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Folding of bovine RNase occurs rapidly in the ER of CHO cells. Cells expressing bovine RNase were pulse-labeled (0.5 mCi/ml [35S]Met/Cys) with or without chase (times are indicated). Folding was assayed by trypsin resistance of RNase. After IP of RNase molecules with RNase antibody from the media (A) or cell lysates (B and C), samples were subjected to trypsin digestion for 5 min at 20 °C followed by reducing SDS-PAGE and autoradiography. D and E, pulse-chase (0.5 mCi/ml [35S]Met/Cys) of bovine RNase in CHO cells to determine folding after DTT washout and readdition. Cells were labeled in the presence of DTT (4 min) and subsequently chased in medium lacking DTT for the time indicated (chase without DTT), followed by a chase for 60 min in medium supplemented with DTT. After IP of secreted RNase with RNase antibody from the medium, samples were subjected to reducing SDS-PAGE followed by autoradiography. F, quantification of secreted RNase molecules. The amount of secreted RNase after 15 min of folding time in the absence of DTT was set to 1. The other data points were normalized to it and fitted with a Boltzmann sigmoidal curve. A half-time of 2.1 min was calculated. A, RNase A; B, RNase B.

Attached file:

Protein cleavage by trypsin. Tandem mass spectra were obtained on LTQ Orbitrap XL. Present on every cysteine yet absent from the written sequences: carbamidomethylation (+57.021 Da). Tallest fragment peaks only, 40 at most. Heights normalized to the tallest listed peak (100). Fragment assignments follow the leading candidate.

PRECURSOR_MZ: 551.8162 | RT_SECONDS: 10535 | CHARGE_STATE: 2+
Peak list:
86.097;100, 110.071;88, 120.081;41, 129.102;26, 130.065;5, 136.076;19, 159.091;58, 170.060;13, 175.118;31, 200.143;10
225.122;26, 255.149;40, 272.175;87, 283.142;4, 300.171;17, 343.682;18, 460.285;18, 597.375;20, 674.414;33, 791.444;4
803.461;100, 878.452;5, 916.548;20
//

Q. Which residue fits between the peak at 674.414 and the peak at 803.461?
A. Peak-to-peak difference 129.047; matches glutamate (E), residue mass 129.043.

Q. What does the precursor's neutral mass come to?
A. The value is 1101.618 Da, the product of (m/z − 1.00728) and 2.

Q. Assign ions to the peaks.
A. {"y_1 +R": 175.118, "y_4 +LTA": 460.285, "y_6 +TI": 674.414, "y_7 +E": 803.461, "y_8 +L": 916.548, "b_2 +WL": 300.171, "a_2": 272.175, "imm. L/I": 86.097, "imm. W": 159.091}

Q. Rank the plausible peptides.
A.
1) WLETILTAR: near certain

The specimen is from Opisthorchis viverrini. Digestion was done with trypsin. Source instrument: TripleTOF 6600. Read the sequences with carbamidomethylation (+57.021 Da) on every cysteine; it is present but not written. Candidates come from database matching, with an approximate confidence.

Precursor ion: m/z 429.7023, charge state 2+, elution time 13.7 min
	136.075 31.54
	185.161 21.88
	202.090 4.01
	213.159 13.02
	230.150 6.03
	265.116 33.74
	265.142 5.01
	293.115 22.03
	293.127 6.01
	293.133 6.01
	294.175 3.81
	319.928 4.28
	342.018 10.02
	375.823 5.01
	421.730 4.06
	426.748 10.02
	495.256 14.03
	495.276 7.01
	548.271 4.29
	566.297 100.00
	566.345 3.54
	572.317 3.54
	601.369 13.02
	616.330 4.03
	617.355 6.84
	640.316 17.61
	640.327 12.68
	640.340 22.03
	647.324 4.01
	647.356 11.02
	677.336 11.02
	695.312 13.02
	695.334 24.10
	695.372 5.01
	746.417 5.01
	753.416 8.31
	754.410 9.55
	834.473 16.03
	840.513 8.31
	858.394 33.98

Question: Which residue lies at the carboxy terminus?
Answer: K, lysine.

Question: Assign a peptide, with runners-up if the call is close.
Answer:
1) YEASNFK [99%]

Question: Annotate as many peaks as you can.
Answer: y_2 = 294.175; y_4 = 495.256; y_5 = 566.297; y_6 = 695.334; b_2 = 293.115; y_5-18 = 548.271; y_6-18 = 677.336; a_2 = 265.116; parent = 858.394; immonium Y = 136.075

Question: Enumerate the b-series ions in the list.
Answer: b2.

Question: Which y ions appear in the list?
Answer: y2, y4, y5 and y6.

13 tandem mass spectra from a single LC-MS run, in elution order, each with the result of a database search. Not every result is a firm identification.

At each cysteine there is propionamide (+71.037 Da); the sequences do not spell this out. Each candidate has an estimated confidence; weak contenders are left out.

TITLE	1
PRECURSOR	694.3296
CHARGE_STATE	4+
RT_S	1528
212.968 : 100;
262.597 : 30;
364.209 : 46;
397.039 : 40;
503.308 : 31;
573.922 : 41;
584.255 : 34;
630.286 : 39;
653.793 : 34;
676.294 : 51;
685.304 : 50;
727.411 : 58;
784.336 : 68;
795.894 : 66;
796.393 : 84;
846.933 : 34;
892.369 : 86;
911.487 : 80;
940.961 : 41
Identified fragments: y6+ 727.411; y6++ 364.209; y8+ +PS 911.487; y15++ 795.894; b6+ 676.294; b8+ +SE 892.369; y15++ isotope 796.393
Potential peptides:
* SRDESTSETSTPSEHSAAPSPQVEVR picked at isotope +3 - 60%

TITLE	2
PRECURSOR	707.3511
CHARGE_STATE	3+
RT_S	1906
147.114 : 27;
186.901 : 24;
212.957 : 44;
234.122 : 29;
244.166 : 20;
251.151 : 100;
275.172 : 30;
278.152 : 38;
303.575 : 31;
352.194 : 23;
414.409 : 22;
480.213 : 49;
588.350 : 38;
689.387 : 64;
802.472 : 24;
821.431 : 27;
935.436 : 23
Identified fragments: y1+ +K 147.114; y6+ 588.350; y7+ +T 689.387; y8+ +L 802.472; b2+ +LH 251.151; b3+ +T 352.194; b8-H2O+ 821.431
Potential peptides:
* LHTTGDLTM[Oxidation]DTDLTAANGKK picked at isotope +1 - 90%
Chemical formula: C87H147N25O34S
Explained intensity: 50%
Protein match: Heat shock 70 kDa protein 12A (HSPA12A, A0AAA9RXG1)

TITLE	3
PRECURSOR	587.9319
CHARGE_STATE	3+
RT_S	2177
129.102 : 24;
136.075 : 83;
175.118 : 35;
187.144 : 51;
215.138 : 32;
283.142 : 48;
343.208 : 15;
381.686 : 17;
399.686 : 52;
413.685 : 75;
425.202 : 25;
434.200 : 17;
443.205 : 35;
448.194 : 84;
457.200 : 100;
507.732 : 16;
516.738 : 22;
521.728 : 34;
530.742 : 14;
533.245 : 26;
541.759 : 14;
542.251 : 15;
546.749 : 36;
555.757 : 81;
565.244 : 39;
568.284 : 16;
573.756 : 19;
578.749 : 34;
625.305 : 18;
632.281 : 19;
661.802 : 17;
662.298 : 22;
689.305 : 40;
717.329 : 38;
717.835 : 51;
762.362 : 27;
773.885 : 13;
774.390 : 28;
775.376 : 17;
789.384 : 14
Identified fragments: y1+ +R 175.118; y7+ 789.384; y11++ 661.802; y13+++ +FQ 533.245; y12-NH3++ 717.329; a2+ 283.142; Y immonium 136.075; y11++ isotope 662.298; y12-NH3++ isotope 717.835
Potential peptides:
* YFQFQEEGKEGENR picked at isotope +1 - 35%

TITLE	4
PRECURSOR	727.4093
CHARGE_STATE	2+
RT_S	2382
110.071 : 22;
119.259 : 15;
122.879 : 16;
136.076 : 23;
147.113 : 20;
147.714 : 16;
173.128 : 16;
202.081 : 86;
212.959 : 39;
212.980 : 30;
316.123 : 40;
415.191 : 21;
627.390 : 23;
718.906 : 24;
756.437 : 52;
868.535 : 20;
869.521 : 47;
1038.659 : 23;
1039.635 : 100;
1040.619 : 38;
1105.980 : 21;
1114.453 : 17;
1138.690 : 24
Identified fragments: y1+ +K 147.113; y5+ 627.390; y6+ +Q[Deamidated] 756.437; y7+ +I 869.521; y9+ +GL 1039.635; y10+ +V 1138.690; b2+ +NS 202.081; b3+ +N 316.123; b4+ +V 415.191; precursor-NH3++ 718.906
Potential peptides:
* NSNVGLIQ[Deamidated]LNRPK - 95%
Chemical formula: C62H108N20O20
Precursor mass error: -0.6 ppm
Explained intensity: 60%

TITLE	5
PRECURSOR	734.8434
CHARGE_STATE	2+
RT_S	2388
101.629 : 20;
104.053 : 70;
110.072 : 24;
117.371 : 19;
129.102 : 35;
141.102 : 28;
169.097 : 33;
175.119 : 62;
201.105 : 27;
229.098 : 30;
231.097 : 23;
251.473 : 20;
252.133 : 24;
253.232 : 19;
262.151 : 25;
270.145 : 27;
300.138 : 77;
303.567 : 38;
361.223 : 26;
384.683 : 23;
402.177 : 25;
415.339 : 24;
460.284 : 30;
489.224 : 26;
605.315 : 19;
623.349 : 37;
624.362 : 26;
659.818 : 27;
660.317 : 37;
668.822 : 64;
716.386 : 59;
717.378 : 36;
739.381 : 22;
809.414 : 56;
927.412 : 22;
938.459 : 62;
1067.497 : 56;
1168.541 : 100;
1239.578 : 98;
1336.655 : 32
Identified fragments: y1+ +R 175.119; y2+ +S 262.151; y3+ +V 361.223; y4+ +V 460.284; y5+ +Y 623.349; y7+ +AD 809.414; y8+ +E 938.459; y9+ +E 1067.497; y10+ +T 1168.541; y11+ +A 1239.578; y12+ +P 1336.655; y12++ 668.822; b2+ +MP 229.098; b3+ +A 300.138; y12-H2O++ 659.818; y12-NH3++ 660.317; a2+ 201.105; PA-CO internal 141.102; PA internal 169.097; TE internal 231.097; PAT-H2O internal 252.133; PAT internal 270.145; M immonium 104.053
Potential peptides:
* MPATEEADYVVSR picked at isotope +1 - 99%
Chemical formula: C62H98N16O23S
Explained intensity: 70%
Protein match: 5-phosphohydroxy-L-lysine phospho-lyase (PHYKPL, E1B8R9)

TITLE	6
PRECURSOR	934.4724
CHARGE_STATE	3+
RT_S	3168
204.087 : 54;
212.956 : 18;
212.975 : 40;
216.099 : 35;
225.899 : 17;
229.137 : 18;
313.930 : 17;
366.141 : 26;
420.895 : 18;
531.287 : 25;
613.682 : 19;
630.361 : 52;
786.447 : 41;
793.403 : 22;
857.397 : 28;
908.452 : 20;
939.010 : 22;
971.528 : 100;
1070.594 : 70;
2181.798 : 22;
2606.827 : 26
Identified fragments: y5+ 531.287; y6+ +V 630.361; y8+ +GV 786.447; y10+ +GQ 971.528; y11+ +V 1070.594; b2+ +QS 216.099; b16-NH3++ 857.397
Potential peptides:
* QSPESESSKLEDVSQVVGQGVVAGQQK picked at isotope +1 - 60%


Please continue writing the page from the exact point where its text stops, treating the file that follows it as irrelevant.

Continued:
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Figure 2: Folding of bovine RNase occurs rapidly in the ER of CHO cells. Cells expressing bovine RNase were pulse-labeled (0.5 mCi/ml [35S]Met/Cys) with or without chase (times are indicated). Folding was assayed by trypsin resistance of RNase. After IP of RNase molecules with RNase antibody from the media (A) or cell lysates (B and C), samples were subjected to trypsin digestion for 5 min at 20 °C followed by reducing SDS-PAGE and autoradiography. D and E, pulse-chase (0.5 mCi/ml [35S]Met/Cys) of bovine RNase in CHO cells to determine folding after DTT washout and readdition. Cells were labeled in the presence of DTT (4 min) and subsequently chased in medium lacking DTT for the time indicated (chase without DTT), followed by a chase for 60 min in medium supplemented with DTT. After IP of secreted RNase with RNase antibody from the medium, samples were subjected to reducing SDS-PAGE followed by autoradiography. F, quantification of secreted RNase molecules. The amount of secreted RNase after 15 min of folding time in the absence of DTT was set to 1. The other data points were normalized to it and fitted with a Boltzmann sigmoidal curve. A half-time of 2.1 min was calculated. A, RNase A; B, RNase B.